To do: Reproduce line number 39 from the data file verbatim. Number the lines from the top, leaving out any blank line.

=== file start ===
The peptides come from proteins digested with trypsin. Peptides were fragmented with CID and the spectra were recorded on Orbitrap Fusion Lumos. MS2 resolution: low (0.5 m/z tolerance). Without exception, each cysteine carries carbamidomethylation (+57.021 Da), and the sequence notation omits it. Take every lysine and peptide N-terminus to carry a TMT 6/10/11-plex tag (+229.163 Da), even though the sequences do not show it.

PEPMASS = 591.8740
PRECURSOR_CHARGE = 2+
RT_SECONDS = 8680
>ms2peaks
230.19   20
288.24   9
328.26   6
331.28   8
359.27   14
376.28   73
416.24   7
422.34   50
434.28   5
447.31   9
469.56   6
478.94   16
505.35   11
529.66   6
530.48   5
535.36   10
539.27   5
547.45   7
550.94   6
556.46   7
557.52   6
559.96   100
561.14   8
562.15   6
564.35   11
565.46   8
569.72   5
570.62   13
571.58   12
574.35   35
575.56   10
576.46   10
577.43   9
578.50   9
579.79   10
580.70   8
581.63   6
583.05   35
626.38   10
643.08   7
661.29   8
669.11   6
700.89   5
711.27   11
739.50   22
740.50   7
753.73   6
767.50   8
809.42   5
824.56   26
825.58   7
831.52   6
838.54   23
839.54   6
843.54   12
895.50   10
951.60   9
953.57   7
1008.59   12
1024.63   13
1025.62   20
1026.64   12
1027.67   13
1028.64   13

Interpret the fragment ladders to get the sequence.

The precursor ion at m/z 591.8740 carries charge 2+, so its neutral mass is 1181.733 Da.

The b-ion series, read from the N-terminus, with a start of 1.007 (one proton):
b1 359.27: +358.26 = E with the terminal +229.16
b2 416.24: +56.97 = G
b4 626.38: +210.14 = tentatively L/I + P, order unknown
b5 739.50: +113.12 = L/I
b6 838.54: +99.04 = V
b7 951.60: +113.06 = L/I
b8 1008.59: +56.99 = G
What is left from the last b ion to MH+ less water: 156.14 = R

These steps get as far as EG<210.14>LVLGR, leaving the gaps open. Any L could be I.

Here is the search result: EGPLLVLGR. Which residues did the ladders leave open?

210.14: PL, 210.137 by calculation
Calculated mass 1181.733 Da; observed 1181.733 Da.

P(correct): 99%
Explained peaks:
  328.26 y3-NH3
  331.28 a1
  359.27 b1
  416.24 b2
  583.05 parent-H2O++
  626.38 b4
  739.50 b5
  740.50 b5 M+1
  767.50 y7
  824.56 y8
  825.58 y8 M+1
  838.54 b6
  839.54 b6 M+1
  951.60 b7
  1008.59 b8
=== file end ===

578.50   9